The liver processes coconut oil differently than rapeseed oil

Coconut oil has increasingly found its way into German kitchens in recent years, although its alleged health benefits are controversial. Scientists at the University of Bonn have now been able to show how it is metabolized in the liver. Their findings could also have implications for the treatment of certain diarrheal diseases. The results are published in the journal Molecular Metabolism.

Coconut oil differs from rapeseed or olive oil in the fatty acids it contains. Fatty acids consist of carbon atoms bonded together, usually 18 in number. In coconut oil, however, most of these chains are much shorter and contain only 8 to 12 carbon atoms. In the liver, these medium-chain fatty acids are partly converted into storage fats (triglycerides). Exactly how this happens was largely unknown until now.

The new study now sheds light on this: “There are two enzymes in the liver for storage fat synthesis, DGAT1 and DGAT2,” explains Dr. Klaus Wunderling of the LIMES Institute (the acronym stands for Life & Medical Sciences) at the University of Bonn. “We have now seen in mouse liver cells that DGAT1 processes mainly medium-chain fatty acids and DGAT2 processes long-chain ones.”

In their experiments, the researchers blocked DGAT1 with a specific inhibitor. The synthesis of storage fats from medium-chain fatty acids subsequently decreased by 70 percent. In contrast, blocking DGAT2 resulted in reduced processing of long-chain fatty acids. “The enzymes therefore seem to prefer different chain lengths,” concludes Prof. Dr. Christoph Thiele of the LIMES Institute, who led the study and is also a member of the Cluster of Excellence Immunosensation.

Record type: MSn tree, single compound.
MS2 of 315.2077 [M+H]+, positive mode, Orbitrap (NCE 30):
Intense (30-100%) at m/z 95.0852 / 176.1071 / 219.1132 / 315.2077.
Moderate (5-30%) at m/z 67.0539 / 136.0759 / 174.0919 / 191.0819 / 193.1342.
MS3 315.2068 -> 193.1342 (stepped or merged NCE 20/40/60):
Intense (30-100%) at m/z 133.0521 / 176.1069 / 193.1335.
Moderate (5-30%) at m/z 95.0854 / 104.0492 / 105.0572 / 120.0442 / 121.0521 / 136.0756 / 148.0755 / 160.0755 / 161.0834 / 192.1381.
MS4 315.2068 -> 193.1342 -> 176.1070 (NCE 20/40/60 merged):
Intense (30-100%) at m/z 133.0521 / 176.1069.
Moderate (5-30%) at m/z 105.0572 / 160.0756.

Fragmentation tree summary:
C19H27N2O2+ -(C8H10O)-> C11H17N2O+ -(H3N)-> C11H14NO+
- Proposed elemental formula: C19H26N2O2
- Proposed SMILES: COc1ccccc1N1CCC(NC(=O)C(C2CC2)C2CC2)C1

Surprising side effect

Whether fatty acids in the liver are used at all to build up storage fat depends on the current energy requirement. When the body needs a lot of energy at a particular moment, the so-called beta oxidation is fired up—the fatty acids are “burned” straight away, so to speak. Medically, this metabolic pathway is of great interest. In diabetes, for instance, it might be useful to reduce beta-oxidation. This is because the body then has to meet its energy needs from glucose instead, causing blood glucose levels to drop, with positive implications for the disease.

As early as some 40 years ago, pharmaceutical researchers therefore developed a corresponding inhibitor, etomoxir. It binds to enzymes required for beta-oxidation, bringing it to a halt. However, it quickly became apparent that etomoxir had severe side effects.

The researchers in Bonn have now discovered a possible reason for this: They used etomoxir to inhibit the beta-oxidation of medium-chain fatty acids in mice, in anticipation of using it to boost the production of storage fat. “Instead, fat synthesis also decreased significantly, but only of storage fats with medium-chain fatty acids,” Wunderling explains. “We therefore suspect that etomoxir also switches off the DGAT1 enzyme.” In the future, he says, it will be necessary to pay attention to such effects when developing new inhibitors of beta-oxidation.

Also interesting is a finding published a few years ago by Austrian and Dutch scientists: They had studied patients suffering from chronic diarrheal diseases. In 20 of them, they found alterations in the DGAT1 gene that rendered it nonfunctional. “We now want to find out whether the impaired processing of medium-chain fatty acids is responsible for the digestive complaints,” says Wunderling. This is because the DGAT1 enzyme is active not only in the liver but also in the intestine. Perhaps this is why its disorder causes diarrhea when sufferers consume medium-chain fatty acids. Wunderling: “In this case, they could possibly be helped quite simply—with an appropriate diet.”